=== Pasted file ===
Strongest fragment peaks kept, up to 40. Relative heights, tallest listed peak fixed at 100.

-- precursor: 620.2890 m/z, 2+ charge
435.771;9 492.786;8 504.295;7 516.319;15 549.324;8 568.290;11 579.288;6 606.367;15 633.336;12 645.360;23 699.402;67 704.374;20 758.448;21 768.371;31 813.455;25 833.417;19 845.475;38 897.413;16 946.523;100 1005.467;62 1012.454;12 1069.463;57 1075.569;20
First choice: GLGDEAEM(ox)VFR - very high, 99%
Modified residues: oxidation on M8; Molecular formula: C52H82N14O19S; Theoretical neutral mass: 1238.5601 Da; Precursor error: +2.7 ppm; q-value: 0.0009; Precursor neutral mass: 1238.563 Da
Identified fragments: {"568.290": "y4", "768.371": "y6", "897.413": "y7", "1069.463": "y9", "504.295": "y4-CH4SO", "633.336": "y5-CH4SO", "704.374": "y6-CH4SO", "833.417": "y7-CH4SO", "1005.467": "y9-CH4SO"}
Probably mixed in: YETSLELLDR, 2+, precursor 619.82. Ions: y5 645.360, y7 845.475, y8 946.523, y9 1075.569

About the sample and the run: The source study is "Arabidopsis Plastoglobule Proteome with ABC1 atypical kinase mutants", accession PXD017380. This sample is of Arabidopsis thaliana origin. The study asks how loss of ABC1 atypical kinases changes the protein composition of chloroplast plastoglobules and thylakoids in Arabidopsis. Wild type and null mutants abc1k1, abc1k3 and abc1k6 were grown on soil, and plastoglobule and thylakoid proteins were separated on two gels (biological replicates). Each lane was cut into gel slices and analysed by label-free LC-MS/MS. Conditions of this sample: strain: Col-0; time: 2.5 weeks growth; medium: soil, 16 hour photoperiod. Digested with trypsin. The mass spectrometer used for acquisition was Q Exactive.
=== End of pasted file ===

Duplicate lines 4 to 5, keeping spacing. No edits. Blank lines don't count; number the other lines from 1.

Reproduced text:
First choice: GLGDEAEM(ox)VFR - very high, 99%
Modified residues: oxidation on M8; Molecular formula: C52H82N14O19S; Theoretical neutral mass: 1238.5601 Da; Precursor error: +2.7 ppm; q-value: 0.0009; Precursor neutral mass: 1238.563 Da